I tend to think Boxer wouldn't have been able to relate to any Kirby work, regardless of how much trauma had transformed it. Some people just don't like big splashy action-epics, and though Kirby had a lot of subtleties, there's no question that furious, extroverted action is a big part of his legacy.

  8. #83
    Julie Barnes thespianphryne's Avatar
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    Quote Originally Posted by Gothos View Post
    To see if any double-XX-chromosomers would like to provide a contrast to Boxer's view.
    What for? She's not speaking from the perspective of an XXer. She's speaking from the perspective of a parent who isn't into superhero comics and doesn't get it; and whose kid is into it. This should be obvious to a person with critical reading comprehension.

  9. #84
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    Quote Originally Posted by worstblogever View Post
    I think this thread is succeeding at teaching me why it might not be a good idea for a person of either gender to speak on behalf of their whole gender. So there's that.
    To me it's a given that nobody speaks for their entire gender.

    But we can and do speak from concerns of gender.

    Though sometimes you may get the same person practicing cognitive dissonance, as when one might say:

    "I'm a guy/girl, so of course I like/don't like such-and-such"

    Which can easily be coupled with objections if anyone else makes that statement:

    "How dare you assume I'm going to like/dislike such-and-such because I'm a guy/girl!"

  10. #85
    Insanity is colorblind Mecegirl's Avatar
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    Quote Originally Posted by Gothos View Post
    To see if any double-XX-chromosomers would like to provide a contrast to Boxer's view.
    Seriously...would it kill you to just use the term women. You sound at best crazy and at worst sexist.

  11. #86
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    Quote Originally Posted by thespianphryne View Post
    What for? She's not speaking from the perspective of an XXer. She's speaking from the perspective of a parent who isn't into superhero comics and doesn't get it; and whose kid is into it. This should be obvious to a person with critical reading comprehension.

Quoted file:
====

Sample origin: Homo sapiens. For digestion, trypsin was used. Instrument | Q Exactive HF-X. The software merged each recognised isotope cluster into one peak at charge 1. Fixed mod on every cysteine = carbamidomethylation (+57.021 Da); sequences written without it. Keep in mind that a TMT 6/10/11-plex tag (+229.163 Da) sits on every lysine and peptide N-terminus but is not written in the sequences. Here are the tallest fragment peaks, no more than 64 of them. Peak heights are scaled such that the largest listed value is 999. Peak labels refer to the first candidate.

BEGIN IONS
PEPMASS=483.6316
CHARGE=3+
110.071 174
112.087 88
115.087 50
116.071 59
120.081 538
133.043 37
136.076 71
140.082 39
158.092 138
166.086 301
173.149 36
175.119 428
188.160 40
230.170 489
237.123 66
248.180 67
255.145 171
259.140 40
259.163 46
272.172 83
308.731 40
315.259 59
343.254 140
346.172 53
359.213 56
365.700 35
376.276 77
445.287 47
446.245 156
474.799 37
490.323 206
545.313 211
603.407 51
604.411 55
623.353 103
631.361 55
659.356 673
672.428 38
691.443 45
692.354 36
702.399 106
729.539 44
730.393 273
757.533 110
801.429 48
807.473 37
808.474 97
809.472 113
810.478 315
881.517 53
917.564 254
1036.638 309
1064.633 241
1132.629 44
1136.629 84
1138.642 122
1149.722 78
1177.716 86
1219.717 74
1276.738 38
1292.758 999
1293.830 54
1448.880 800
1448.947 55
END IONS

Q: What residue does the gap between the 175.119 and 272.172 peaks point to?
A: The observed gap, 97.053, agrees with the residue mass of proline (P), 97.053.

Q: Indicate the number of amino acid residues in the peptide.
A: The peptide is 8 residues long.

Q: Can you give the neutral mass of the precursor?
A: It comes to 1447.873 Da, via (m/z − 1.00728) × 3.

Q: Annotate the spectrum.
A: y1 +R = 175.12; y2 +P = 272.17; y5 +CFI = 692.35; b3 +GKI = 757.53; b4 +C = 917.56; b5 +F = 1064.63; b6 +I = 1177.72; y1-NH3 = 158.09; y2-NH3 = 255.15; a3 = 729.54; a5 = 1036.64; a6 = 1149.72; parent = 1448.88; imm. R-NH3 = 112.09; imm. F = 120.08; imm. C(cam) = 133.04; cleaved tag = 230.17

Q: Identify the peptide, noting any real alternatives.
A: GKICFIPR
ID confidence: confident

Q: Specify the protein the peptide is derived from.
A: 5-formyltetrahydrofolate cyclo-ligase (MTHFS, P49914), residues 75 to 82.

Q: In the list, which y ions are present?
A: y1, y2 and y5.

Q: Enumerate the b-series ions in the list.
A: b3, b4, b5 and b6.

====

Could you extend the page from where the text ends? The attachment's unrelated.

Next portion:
Disagree; the remark about the Surfer as Giant Phallus shows that's she's giving a gender-centered reaction.

  12. #87
    Julie Barnes thespianphryne's Avatar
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    That's precisely it. She doesn't like big, muscular, earthy, action comics. She never has. If what you're getting hung up on is that she doesn't want her son to like them as well, what's the big deal? It's no different than a Mets mom saying she's horrified by her son turning into a Yankees fan.

  13. #88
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    Quote Originally Posted by Mecegirl View Post
    Seriously...would it kill you to just use the term women. You sound at best crazy and at worst sexist.
    Come on, don't make so much out of so little.

    I was just playing on this post from Sabrina:

    "As the owner of two X chromosomes..."

    In a sense though you've just proved what I wrote before I saw your post: it's OK for her to say it, but if I say it, it's supposedly offensive.

  14. #89
    Julie Barnes thespianphryne's Avatar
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    Quote Originally Posted by Gothos View Post
    Disagree; the remark about the Surfer as Giant Phallus shows that's she's giving a gender-centered reaction.
    Right you are. I completely forgot that Sigmund Freud was an XX-chromosomer. Silly me.

  15. #90
    Julie Barnes thespianphryne's Avatar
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    Who is Sabrina?